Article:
Filamentous Algae in Your Pond

Posted: April 11, 2013

These algae colonies begin their growth in the late winter and early spring on the bottom of the pond as warmer temperatures and sunlight activate the spores and surviving cells.

Despite what seems like a slow start to spring this year, I have already gone out on several pond visits and noticed that filamentous algae is well on its way to causing problems in some ponds.

Many different species of filamentous algae exist, but all have a similar appearance and growth habit. These algae colonies begin their growth in the late winter and early spring on the bottom of the pond as warmer temperatures and sunlight activate the spores and surviving cells. Most filamentous algae growth begins in less than 3 feet of water where sunlight penetrates to the pond bottom. Single cells reproduce and join together into long hair like strands or colonies that grow toward the water surface. By mid-summer, these strands form large mats that trap gases, break loose from the pond floor and float to the surface. These floating mats normally begin to appear in July and may cover the entire pond by late summer. However, you may see these mats earlier than that, even within the next month.

All types of algae are important to pond and lake ecology because they serve as food sources for a variety of life.  However, filamentous algae frequently reach nuisance levels. Their abundant growth can result in a number of management concerns, including aesthetics, swimming nuisance, and interference with fishing. Abundant algae can also cause fish kills in late summer and fall as the dying algae consume oxygen from the pond water.

Long-term control of overabundant aquatic plants is best accomplished by reducing or redirecting nutrient sources from the pond. This can be done by reducing fertilizer applications near the pond, maintaining septic systems properly, redirecting nutrient-rich runoff away from the pond, and maintaining vegetative buffer strips around your pond.  Combining and using multiple management methods is recommended for control of filamentous algae.

Mechanical control of filamentous algae usually involves netting or raking the algae mats from the pond surface. If this method is used, it is important to dispose of the algae mats away from the pond edge to prevent nutrients from reentering the pond as the algae decays. While this method is labor intensive and time consuming, it can be very effective on small ponds.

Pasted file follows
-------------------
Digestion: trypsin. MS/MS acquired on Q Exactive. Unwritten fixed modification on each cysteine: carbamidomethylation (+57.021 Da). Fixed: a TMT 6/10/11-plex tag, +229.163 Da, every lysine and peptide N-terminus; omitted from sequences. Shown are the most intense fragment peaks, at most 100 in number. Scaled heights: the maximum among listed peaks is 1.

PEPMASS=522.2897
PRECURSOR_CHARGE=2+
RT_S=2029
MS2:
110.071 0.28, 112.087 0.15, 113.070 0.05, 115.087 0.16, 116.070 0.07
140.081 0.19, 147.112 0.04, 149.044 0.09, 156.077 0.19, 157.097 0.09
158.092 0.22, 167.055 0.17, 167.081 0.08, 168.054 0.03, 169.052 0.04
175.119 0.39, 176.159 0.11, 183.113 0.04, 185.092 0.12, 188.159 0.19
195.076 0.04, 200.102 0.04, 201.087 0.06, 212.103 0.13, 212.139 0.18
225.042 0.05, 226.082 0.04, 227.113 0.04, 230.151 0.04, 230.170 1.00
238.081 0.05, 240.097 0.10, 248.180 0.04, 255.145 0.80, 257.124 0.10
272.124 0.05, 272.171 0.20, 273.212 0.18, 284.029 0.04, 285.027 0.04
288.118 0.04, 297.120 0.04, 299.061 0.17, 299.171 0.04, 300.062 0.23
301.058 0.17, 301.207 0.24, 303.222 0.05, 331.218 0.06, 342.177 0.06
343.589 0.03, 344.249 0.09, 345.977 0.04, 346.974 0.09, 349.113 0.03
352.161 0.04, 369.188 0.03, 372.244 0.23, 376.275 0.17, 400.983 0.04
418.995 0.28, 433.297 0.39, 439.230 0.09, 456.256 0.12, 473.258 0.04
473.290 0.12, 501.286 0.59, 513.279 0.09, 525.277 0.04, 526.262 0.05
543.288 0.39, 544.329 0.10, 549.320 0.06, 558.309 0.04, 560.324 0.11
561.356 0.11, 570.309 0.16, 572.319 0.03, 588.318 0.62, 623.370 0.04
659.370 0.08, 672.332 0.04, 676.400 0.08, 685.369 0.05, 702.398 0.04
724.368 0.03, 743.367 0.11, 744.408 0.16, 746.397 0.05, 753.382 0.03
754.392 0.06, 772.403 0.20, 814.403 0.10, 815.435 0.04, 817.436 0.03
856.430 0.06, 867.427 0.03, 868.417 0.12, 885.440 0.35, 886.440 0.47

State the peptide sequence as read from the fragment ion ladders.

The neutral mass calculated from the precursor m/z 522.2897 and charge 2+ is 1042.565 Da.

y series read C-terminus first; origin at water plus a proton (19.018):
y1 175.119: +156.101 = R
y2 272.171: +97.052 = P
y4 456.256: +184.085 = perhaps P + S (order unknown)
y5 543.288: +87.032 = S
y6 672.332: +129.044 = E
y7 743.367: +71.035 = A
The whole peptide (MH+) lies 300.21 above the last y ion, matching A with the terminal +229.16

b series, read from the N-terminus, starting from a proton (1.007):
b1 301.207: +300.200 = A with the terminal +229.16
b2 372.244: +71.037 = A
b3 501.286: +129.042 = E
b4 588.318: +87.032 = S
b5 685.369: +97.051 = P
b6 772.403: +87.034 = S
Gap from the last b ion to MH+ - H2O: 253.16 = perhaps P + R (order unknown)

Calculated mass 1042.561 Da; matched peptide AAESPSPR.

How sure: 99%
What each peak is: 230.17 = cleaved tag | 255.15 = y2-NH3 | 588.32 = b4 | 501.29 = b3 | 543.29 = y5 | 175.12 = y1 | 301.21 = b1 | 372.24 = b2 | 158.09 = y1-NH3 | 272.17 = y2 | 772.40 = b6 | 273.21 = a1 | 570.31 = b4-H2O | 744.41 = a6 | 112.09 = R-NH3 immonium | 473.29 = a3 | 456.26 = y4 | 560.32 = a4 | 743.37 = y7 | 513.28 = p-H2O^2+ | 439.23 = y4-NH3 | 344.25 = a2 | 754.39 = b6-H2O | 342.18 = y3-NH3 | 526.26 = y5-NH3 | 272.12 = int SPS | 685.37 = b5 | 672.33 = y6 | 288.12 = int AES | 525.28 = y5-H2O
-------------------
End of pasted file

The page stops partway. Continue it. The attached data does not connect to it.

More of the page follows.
The use of barley straw has been shown to reduce filamentous algae growth in some ponds but results are very inconsistent. Barley straw does not kill existing algae colonies. Barley straw must be added to the pond in loose bales anchored at the water inflow in late winter or early spring to prevent algae growth.

When used carefully according to the label instructions, aquatic herbicides can be safe and effective management tools but certain things must be kept in mind.

Positive identification of the target plant is a must.

You should carefully measure the pond area and/or volume.

You must complete and submit a two-page permit which is required for any chemical application to any private pond or lake.

Common herbicides can be purchased at home and farm supply stores, hardware stores, or from various online suppliers. Most algaecides will cost between $50 and $200 to apply per acre of pond area.

Follow the herbicide label carefully. The herbicide label gives specific instructions on when and how to apply the chemical. An aquatic herbicide should not be applied to the entire pond during one application. Killing all of the pond algae with one treatment may cause oxygen depletion and fish kills due to the decay of the large amount of algae. Instead, treatments should be restricted to one-half or one-third of the pond at one time with a two-week delay between treatments.

It is best to treat filamentous algae early in the summer when they first appear on the pond bottom and before they form large floating mats. This will reduce the amount of plant material that must be killed and, thus, reduce the chance of a fish kill due to low dissolved oxygen from decaying algae.

If you are interested in learning more about pond management, check out the Penn State Water Resources web site or call the extension office.